The GroupMe Game: An Unlikely Aid in Washington University’s Ascension to Nationals

A pandemic-inspired pickup game became the locus of the sport on campus while official club play wasn't allowed.

Washington University Contra at the 2022 D-I College Championships. Photo: Paul Rutherford -- UltiPhotos.com
Washington University Contra at the 2022 D-I College Championships. Photo: Paul Rutherford — UltiPhotos.com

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You dream about being the first team in your program’s history to make Nationals, but actually being in a position to take that giant leap can feel more feverish than a soft slumber. Up 11-6 in the game-to-go to Nationals, the last of three bids in the South Central region up for grabs, and Washington University Contra are within reach of something that has eluded their program through its 35-year history.

It’s been a long weekend of hard-won successes and a humbling loss to Texas that knocked Contra into this do-or-die game against Colorado State. One win to cement the program into a new echelon of the sport, or one loss to add to the pile of season-ending Regionals bummers. In these conditions, even a five-point second-half lead feels precarious. You could wake up at any moment and find yourself back in the land of also-rans. So by the time the score narrowed to 12-10, game to 13, a potential nightmare had started to stir.

Another break from Colorado State and the meltdown would truly be on. So in this moment of intense pressure, a legacy-defining moment, who steps up? For Contra, it was a first-year, Cam Freeman, putting the disc into the end zone to sophomore Noah Stovitz and locking up Wash U’s first-ever bid to Nationals. A lot of teams making Natties for the first time are led by a golden generation of upperclassmen, often a generation optimized by mortgaging the development of underclassmen. But in this case, it’s appropriate that it was an underclassman putting the rock in for the winning goal, as this Contra team was propelled over the final hurdle by a swath of first years and sophomores playing huge roles in the biggest moments for the team.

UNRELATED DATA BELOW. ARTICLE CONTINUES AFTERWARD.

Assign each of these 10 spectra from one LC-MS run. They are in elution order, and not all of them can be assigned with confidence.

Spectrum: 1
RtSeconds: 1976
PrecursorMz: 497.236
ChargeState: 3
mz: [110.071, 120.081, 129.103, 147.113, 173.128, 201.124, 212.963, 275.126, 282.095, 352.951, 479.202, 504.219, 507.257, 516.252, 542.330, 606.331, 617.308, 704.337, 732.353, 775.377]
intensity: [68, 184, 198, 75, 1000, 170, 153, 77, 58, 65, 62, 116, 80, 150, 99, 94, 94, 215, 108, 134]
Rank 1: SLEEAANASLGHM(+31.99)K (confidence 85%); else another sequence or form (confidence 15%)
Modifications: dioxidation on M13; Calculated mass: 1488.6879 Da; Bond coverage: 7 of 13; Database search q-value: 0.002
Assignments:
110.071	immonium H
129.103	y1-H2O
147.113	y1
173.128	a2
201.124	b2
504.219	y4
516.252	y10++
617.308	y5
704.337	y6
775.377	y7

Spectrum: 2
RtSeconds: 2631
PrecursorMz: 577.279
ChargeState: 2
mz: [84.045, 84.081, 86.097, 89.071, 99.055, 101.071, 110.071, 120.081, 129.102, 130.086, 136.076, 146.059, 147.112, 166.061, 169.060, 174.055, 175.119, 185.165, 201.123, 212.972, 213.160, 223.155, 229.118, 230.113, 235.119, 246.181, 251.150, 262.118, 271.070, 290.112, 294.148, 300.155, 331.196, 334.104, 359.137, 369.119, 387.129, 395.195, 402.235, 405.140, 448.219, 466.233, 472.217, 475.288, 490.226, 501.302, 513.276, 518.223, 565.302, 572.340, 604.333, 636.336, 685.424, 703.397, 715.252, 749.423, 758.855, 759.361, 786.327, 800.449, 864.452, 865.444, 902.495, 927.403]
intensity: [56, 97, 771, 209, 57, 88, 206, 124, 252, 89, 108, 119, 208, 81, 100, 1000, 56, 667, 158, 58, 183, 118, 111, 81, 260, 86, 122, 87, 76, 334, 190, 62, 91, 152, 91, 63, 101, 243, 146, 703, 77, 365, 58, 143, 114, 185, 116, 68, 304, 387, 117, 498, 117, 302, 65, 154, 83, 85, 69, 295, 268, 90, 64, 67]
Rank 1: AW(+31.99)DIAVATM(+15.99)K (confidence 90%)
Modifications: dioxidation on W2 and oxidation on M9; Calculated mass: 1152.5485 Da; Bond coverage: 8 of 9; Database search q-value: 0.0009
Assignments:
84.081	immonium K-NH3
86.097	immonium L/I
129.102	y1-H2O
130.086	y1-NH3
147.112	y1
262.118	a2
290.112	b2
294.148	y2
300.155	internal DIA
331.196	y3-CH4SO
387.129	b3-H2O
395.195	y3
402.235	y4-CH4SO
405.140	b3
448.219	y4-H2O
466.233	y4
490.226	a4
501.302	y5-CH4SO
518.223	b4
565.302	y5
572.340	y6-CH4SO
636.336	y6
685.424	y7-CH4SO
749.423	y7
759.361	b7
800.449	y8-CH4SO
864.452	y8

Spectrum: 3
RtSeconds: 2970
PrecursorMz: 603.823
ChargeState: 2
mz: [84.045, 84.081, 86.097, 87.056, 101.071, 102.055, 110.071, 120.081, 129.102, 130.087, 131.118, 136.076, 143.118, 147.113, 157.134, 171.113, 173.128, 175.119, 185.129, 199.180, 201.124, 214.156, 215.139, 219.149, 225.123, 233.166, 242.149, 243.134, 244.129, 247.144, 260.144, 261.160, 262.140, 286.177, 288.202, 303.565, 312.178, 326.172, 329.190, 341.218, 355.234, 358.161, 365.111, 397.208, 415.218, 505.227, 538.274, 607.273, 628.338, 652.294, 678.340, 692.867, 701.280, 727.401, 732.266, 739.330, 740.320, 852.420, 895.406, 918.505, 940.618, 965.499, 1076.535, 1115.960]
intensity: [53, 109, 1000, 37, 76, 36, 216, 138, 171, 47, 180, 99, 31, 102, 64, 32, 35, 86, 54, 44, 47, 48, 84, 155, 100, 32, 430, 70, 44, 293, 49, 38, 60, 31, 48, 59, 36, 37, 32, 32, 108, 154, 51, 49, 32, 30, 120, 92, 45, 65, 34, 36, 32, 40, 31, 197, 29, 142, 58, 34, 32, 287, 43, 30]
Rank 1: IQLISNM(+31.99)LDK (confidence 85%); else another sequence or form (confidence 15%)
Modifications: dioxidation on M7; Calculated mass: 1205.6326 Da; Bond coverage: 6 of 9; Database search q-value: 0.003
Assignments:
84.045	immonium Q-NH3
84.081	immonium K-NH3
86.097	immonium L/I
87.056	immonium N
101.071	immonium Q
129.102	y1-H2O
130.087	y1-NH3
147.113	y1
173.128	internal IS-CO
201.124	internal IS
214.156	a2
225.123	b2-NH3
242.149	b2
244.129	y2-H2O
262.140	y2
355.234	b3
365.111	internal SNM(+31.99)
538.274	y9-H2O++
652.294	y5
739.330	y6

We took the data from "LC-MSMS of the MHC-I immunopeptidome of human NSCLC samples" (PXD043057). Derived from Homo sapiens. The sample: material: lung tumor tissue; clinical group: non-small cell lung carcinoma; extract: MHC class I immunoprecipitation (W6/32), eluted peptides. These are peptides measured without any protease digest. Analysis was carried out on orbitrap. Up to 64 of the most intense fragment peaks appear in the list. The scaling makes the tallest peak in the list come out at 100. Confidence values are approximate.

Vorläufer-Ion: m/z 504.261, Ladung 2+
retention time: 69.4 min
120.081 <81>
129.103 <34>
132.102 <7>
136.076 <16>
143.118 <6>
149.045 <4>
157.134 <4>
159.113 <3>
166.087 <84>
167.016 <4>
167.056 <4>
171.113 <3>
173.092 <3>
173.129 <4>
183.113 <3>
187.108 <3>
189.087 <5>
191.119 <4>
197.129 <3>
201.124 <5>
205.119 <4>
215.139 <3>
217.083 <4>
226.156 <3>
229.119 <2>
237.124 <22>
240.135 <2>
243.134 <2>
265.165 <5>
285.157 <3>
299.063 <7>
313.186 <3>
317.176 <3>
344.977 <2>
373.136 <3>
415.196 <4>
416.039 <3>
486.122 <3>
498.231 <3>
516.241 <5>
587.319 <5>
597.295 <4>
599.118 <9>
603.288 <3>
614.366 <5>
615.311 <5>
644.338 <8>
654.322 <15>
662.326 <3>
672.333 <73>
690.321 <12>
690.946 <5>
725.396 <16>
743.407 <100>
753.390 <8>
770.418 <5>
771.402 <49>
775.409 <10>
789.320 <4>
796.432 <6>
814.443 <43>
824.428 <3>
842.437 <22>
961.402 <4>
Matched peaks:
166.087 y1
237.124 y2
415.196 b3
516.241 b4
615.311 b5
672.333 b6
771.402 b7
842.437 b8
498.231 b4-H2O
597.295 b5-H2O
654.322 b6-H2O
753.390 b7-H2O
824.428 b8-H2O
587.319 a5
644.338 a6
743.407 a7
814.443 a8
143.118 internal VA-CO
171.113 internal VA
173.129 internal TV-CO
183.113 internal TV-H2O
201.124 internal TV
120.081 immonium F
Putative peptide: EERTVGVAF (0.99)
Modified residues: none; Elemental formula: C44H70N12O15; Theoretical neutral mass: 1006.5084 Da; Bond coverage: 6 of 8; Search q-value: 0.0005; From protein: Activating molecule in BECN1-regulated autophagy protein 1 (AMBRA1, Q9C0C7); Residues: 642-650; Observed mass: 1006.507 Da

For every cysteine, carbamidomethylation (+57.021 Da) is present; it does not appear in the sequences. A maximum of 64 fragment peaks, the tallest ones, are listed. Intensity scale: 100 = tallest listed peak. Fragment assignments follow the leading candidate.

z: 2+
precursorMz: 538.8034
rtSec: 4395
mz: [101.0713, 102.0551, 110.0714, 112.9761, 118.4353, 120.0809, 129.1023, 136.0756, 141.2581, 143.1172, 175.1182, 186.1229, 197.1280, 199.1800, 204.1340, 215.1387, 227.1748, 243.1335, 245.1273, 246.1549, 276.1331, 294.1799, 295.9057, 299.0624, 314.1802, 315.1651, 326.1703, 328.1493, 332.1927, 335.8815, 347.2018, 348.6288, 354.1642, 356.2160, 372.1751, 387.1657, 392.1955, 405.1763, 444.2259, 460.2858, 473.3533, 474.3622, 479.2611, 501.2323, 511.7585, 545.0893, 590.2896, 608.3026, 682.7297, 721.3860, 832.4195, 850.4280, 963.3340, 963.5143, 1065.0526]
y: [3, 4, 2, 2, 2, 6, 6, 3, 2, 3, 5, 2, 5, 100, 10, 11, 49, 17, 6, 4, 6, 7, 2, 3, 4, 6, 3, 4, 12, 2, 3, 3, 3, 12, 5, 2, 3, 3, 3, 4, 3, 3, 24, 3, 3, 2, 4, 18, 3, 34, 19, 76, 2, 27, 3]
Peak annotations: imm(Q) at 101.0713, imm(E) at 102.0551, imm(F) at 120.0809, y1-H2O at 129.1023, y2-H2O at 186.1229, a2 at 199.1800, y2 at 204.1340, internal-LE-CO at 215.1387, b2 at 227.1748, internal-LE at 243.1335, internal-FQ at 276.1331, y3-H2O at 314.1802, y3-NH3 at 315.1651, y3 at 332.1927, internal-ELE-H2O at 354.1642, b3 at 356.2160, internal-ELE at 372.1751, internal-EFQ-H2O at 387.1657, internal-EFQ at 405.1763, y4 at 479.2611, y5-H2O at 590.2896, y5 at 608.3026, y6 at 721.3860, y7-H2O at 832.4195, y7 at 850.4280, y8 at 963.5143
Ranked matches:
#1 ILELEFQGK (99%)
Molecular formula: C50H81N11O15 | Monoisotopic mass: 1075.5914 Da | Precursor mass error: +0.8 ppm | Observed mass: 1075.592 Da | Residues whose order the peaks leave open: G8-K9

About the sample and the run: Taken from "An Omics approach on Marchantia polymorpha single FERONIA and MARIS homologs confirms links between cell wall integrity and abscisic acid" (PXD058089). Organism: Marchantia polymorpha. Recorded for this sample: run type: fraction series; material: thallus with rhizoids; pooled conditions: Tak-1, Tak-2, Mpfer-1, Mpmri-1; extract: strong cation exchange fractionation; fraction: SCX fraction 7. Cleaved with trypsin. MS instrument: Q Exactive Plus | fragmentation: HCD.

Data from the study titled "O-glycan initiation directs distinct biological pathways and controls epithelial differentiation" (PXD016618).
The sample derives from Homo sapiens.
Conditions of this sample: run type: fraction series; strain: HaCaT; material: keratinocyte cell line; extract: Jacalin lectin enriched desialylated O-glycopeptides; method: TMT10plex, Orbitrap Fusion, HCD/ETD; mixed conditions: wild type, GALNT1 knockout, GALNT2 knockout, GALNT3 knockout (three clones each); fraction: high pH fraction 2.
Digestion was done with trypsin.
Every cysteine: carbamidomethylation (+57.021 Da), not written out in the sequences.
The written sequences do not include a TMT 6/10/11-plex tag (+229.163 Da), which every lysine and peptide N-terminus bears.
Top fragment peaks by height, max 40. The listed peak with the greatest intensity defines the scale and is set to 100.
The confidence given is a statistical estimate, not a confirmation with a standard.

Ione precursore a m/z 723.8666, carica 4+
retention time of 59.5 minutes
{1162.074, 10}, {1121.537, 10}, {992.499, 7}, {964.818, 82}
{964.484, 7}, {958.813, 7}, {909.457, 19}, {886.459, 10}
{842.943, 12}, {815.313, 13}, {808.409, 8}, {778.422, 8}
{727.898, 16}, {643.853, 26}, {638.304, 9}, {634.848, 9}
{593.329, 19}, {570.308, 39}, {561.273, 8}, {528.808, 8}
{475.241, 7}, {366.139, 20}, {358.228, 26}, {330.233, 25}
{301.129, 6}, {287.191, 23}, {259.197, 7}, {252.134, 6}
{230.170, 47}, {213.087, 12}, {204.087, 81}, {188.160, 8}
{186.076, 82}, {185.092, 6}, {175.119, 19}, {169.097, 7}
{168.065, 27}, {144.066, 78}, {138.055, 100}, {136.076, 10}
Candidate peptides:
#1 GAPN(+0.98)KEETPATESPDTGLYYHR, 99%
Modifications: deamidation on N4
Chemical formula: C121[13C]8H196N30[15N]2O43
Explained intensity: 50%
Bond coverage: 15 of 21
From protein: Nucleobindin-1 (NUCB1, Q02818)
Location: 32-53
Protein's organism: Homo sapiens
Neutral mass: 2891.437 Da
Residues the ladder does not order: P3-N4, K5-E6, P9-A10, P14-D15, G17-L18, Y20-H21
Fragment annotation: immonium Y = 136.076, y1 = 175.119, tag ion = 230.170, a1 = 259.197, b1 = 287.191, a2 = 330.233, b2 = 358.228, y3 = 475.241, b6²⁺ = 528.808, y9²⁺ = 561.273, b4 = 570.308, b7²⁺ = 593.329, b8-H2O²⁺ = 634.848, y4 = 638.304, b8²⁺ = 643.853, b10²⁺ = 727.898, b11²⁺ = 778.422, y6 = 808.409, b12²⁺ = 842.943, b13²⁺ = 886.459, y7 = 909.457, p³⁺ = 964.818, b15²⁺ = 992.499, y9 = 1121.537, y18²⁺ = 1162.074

Okay, you’re thinking. They must have gotten a bunch of YCC kids. Big recruiting pipeline from some high school powerhouse programs. All of these “underclassmen” have probably been playing high-level ultimate since they were in braces.

Not exactly.

Contra forged their youth movement through a COVID-era necessitated, team-unaffiliated pickup game facilitated by a Snapchat group, which grew organically out of the pandemic boredom of a bunch of first years and blossomed into the spine of the team that made Nationals for the first time in program history. Not quite Triforce or ATLiens, but for Wash U, it was exactly the thing they needed. The story of how this pickup game came together forever changed the legacy of the Contra program, and the lives of the people involved.

Early Days of Pandemic

Flash back to fall 2020. The COVID-19 pandemic is still in its pre-vaccine era of unknowns and anxieties, no one feeling sure what the next few months or even weeks could bring. And while some parts of life are suspended on indefinite hiatus, others are moving forward in awkward lurches of not-quite normalcy. Leaves are changing color. Babies are being born. Students are still matriculating into universities.

Two specific first years, Seth Fisher-Olvera and Nic Sprague, arrive on campus at Washington University in St. Louis and are randomly assigned as roommates. Seth is from Vermont and already has the frisbee bug; he started playing ultimate before high school and was excited to have the quintessential college ultimate experience he’s dreamed about. Nic is a high school soccer player from New Jersey, planning on trying out for the club soccer team. He’s never played ultimate before. His visions of glory in college involve kicking goals, not catching them. But they, like every other first year in the fall of 2020, were going to be in for a very different reality than what they had been envisioning.

As anyone who has gone through a regular first year of college remembers, the first weeks on campus should be full of random meet-ups, exploring campus, and finding your place in this new environment. Potentially that happens by joining one of the hundreds of clubs on campus all vying for your participation with varying levels of enthusiastic recruiting techniques. But this year, none of that was happening.

During that first fall of the pandemic, Wash U had closed off almost all activities on campus. Classes were all online for the semester, students were not allowed to be in dorm buildings that they didn’t live in, seating in dining halls was severely restricted, and everyone was masked all the time. As you can imagine, it was particularly hard on the first years who did not have any of those traditional ways to meet people and make friends as they start their college journeys. Thinking back to those first weeks, “it was very hard to socialize,” said Sprague, “especially in a safe manner.”

While varsity sports were allowed to continue under restrictions, club sports were not allowed to organize any regular events. This meant that both the men’s and women’s ultimate teams at Wash U weren’t allowed to practice. The teams depend on funding from the school to go to tournaments, and they couldn’t risk their good relationship with the administration. So even though they wanted to, none of the guys on Contra were practicing or getting to play regularly.